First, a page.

"I was just hoping that he was fine," Toronto catcher Rod Barajas said. "It's the scariest play in baseball -- those comebackers right at the pitchers. I was just hoping for his health, hoping it wasn't going to be too bad."
Halladay exited the game following that scare, though he appeared unfazed after the loss, displaying no bruises or cuts and indicating that he was all right. Halladay didn't have time to chat with reporters, seeing as he was off to have an X-ray -- no big deal, according to the ace.
"I guess it's just precautionary," said Halladay, who isn't expected to miss a start. "I feel fine."
That's great news for the Blue Jays (35-40), who can ill-afford to lose the horse of their stellar staff. The loss to Pittsburgh was the sixth loss in a row for Toronto, which has dropped 14 of its past 18 contests, slipping to five games below .500 for the first time since May 12.
The main culprit behind the recent skid -- not to mention the driving force behind Friday's dismissal of manager John Gibbons -- has been a lack of offense. It's been an issue all season, sinking the last-place Blue Jays 10 1/2 games behind the first-place Red Sox in the American League East.
"This is on the players," said Barajas, referring to the coaching changes. "When we get guys on base early, we just can't seem to get them moving around the bases. It's disappointing. We need to figure out a way as a ballclub to be more productive, because this has gone on too long."
It was more of the same against the Pirates (35-39), who were overpowered by Halladay and Toronto's bullpen. Halladay spun seven shutout innings and struck out seven before being forced from the contest, scattering six hits and picking up a no-decision for his effort.
Pittsburgh left-hander Zach Duke was similarly brilliant, allowing no runs on six hits over seven crisp frames. Then again, the Jays put two runs on base in each of the first four innings and came up empty. In all, Toronto stranded 10 runners and finished 1-for-6 with runners in scoring position -- familiar results.
"We could've had a couple runs there and won the ballgame," Gaston said. "It seems to be that that's the way we've been playing -- not being able to get any runs. Hopefully, we're going to straighten that out.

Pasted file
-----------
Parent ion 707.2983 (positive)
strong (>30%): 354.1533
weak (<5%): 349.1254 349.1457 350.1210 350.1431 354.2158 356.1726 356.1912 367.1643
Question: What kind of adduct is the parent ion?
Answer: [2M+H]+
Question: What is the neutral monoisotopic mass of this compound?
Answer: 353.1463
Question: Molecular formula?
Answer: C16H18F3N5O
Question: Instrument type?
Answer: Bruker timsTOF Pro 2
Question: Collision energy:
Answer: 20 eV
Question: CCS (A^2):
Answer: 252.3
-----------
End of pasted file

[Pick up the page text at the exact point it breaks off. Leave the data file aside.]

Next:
"We're going to have to get some hitting. If we don't get some hitting, you're going to see more nights like that."
After Halladay and Duke matched zeros for seven innings, the Pirates and Blue Jays combined to use eight relievers -- who continued the night's theme. It wasn't until the 12th inning, when Gaston turned to lefty Jesse Carlson and then righty Jason Frasor, that either team flinched.
Doug Mientkiewicz opened the inning with a double off Carlson, and moved to third base on an infield single by Jack Wilson. At that point, Gaston, who first served as Toronto's manager from 1989-97 and led the Jays to World Series titles in 1992-93, called upon Frasor.
Two batters later, pinch-hitter Jason Michaels drilled a pitch from Frasor toward shortstop John McDonald, who was unable to glove the ball cleanly. The baseball skipped away from the infielder, allowing the Pirates to capture a walk-off victory.
"Those guys did a great job," Gaston said of his pitchers. "We're just unable to score runs right now, but they are playing hard. That doesn't solve the problems sometimes, but if you play hard, sooner or later, something good is going to happen for you."
The Blue Jays are hoping the changes can help.
"It was a different day today -- a new start," Barajas said. "Now, it's time for us to go out there and do some good things on the field."